This is effectively one review for two books because really, it should be one book, not two. Let it be known I find these entertaining easy reads, but there are some structural and character problems that are really starting to annoy me. 3.5 stars combined.
The continuation of gradually revealing more about the world really develops in Revelations, along with what is pretty obviously the main conflict of the series: villainous wizard want to discover ‘wizarding’ gene and use this information to find and wake up Morgan LeFay (yes, that Morgan) and ensure that wizards will rule humanity. What bothers me a little is that I detect a structural pattern that could turn into monotony if it keeps up: Lily and Sebastian get into trouble and cliffhanger with Sebastian (part 1), Sebastian by himself getting into said cliffhanger (interlude), Lily and Sebastian get out of trouble but not without someone getting seriously injured (part 2). Book 1 Lily barely escapes the magical vortex thing alive, Book 2 Lily nearly dies escaping captivity, and Book 3 Madam Barrington has been lain low by a curse (but not yet dead). The problem with this kind of conclusion to each book is that now it’s expected, and you know no one important is likely to die, just be injured badly, but not so badly they probably won’t be mostly if not totally recovered by the start of the next book. The villain remains on the loose and undefeated mostly by the end of Allies, and it’s likely time for Lily to take him on without her advisor there to help, and the next generation will triumph (or something like that).
My other worry is the obvious hint of romantic feelings that neither character wants to admit. That kind of thing is a terribly cliche way of ruining a good adventure or mystery duo narrative. Romance between partners almost always ruins the team and story. I hate it, and Lily and Sebastian are really being set up to go there. Not mention, my earlier fears about structural monotony are being confirmed; I don’t like when mysteries get too predictable.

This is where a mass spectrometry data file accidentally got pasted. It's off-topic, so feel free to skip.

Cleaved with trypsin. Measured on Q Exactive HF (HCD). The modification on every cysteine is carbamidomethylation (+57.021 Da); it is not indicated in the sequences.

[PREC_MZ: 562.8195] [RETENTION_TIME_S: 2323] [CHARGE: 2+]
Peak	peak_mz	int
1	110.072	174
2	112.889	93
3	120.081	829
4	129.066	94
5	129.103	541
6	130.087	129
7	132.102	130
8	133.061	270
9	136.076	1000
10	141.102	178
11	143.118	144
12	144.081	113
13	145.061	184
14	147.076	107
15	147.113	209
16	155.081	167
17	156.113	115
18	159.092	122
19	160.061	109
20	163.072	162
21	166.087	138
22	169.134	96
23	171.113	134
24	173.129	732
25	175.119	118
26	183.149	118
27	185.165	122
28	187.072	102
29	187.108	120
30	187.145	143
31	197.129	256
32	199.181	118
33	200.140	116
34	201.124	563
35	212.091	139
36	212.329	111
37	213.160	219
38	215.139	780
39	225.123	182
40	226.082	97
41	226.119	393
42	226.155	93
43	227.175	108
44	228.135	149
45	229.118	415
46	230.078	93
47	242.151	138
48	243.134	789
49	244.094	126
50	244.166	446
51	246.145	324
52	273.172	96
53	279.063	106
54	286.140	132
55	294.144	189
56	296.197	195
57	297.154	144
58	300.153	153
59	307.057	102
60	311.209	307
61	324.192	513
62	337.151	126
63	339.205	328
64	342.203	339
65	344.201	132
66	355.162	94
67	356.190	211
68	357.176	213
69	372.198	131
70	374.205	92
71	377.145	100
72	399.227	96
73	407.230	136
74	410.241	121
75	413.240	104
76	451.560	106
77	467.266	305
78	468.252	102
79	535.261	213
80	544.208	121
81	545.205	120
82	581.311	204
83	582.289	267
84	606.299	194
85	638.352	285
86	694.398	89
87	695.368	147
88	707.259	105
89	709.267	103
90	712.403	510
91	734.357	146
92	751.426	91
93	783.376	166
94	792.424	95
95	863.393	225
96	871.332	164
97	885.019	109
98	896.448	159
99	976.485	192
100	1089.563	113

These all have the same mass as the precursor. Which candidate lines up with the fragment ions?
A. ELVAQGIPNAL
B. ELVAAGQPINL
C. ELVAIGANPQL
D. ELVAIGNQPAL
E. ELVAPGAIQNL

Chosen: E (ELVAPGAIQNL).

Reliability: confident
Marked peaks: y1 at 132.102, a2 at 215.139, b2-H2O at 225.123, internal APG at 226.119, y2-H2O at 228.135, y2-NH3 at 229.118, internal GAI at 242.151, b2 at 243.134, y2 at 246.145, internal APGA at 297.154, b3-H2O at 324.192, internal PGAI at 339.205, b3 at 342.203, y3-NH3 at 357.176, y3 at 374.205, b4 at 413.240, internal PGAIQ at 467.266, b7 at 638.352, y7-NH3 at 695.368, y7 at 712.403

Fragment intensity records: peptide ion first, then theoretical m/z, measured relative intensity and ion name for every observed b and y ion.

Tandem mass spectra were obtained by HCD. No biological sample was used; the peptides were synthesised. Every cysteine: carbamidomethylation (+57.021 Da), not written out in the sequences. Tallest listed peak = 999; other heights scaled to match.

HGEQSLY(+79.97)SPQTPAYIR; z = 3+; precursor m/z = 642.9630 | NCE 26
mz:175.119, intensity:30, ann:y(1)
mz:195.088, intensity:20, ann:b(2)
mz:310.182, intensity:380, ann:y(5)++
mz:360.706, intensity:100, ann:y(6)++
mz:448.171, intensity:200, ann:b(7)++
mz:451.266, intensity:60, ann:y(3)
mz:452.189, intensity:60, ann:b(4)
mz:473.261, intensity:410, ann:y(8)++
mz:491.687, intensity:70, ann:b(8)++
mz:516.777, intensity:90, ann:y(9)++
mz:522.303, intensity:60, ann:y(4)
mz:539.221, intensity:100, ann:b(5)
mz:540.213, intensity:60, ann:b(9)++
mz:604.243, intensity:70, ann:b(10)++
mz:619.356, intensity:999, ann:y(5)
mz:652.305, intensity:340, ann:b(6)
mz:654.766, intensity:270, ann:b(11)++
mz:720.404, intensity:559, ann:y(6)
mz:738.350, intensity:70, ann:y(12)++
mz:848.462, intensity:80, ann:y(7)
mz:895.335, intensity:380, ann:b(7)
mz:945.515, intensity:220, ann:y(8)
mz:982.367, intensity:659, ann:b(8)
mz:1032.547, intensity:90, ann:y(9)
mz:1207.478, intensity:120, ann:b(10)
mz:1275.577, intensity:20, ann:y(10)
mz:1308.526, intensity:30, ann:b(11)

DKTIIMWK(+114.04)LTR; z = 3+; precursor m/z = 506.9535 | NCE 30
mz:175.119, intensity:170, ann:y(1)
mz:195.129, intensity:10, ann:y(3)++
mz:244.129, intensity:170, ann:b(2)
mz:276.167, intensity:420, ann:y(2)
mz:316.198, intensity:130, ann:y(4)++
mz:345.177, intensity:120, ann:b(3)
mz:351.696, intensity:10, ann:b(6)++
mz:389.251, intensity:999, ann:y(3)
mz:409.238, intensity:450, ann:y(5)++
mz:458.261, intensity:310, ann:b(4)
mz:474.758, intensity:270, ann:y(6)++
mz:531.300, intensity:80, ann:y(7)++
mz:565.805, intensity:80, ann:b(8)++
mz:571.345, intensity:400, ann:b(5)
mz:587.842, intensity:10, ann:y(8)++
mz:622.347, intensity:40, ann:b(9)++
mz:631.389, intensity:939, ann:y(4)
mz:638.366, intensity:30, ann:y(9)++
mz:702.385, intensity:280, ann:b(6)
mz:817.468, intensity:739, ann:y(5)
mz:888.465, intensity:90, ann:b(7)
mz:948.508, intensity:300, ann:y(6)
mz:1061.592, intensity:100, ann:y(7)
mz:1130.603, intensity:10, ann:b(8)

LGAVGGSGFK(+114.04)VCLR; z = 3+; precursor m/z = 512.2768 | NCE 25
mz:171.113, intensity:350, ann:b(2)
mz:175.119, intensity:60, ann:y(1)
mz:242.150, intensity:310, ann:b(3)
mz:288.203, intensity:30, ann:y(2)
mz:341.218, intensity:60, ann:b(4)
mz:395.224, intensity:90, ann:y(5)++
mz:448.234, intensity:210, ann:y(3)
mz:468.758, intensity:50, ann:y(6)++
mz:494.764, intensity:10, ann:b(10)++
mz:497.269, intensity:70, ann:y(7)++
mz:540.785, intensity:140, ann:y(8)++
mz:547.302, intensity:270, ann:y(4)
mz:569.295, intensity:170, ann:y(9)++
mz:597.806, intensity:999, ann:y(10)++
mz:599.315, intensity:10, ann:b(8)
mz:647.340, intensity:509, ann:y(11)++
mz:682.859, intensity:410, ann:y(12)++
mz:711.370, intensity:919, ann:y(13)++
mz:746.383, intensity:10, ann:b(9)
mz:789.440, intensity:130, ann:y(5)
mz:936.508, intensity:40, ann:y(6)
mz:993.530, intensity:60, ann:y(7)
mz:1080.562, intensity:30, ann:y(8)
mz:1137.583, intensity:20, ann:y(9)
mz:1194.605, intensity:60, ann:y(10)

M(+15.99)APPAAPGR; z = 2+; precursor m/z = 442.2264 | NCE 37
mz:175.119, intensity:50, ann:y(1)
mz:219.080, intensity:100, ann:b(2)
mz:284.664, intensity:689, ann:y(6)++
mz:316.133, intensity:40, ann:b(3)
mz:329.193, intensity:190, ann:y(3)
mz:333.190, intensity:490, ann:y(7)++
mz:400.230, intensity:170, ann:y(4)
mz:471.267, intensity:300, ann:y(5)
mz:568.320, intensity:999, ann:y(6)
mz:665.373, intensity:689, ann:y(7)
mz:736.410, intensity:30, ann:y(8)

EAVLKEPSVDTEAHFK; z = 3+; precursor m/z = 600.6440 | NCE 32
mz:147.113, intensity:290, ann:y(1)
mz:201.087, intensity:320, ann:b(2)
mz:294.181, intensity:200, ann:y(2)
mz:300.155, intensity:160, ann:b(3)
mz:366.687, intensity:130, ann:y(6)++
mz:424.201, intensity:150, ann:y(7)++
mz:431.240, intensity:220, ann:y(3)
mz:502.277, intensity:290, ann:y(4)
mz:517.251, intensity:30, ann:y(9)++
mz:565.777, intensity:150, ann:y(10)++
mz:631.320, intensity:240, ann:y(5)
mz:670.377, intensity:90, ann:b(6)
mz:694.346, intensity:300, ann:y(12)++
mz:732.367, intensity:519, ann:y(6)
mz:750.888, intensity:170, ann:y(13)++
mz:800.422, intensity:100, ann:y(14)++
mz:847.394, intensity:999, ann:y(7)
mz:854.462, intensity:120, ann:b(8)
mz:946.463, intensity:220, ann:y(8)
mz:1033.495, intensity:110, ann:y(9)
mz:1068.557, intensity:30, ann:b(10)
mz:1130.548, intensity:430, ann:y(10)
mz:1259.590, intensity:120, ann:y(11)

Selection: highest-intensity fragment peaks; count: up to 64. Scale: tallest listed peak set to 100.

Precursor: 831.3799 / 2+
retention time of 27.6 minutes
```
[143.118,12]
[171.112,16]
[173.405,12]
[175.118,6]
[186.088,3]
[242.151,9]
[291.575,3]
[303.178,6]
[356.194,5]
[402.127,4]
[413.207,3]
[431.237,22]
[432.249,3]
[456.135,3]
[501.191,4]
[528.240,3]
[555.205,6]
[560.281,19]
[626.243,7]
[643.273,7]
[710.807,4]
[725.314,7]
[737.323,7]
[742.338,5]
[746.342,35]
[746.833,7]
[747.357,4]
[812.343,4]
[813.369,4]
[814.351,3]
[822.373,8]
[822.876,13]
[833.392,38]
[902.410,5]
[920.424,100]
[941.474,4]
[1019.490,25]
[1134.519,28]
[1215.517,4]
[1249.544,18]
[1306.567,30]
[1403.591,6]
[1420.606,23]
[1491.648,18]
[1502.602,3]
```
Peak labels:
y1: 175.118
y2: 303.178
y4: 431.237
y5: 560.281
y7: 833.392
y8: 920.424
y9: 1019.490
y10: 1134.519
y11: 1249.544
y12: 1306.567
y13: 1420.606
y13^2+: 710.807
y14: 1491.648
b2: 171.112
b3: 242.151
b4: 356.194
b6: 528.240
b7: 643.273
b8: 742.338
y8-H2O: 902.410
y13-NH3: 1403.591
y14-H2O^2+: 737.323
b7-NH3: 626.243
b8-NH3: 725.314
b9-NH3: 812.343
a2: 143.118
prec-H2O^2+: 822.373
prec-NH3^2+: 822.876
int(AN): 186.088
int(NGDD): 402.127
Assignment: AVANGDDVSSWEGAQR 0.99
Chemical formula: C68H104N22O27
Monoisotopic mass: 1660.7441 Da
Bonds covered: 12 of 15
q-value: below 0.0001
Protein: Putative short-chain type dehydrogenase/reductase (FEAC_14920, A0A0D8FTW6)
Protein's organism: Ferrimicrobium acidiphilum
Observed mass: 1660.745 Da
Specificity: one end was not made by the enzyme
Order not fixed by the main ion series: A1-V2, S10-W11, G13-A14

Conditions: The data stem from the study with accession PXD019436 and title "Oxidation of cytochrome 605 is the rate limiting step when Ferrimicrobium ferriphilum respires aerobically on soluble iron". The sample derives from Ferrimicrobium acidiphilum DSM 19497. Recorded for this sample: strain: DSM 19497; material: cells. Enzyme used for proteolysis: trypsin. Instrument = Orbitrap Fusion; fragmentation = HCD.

On the good side, we do get to meet Lily’s estranged family and the family she never knew. We meet her father and his side of the family in Revelations (they’re rich and stuffy) and then early in Allies we meet her mother and step-family (loud, messy-in the family sense- country folk). Technically we meet her mother at the very end of Revelations, but we see her with her family and get some more explanations in book 3.
This series does have some good qualities. Each book is a quick, easy read, and Lily, Sebastian, and Sir Kipling (Lily’s cat who takes on a sizeable part in Revelations that continues in Allies) are a fun combo. The structure stuff that bothers me disrupts the ensemble part, which is a big draw. I like Sebastian as a character, but it’s like trying too hard to integrate multiple storylines and not doing it terribly smoothly. The world is also entertaining if a little blah; I wish there more of the magical world. When Sebastian starts giving more detail (and Madam Barrington reveals some info as well) about how he does his magic with the help from the fey, it’s some of the more interesting parts. Lily and the Source aren’t because she doesn’t know much about how it works, and therefore I don’t either, and we both want to.
I think what’s bothering me the most is that this series keeps showing up in my social media feed as “If you like Gail Carriger and Terry Pratchett…” (and I do) and that sets certain expectations. Either this series is trying too hard and not succeeding at that, or someone needs to tone down the marketing since that’s not quite what these books are. They’re not that clever, neither in terms of character nor in terms of language. Narrative pet peeves aside, these novelettes are too cozy and familiar to be Carriger or Pratchett. I don’t see why they can’t just admit that.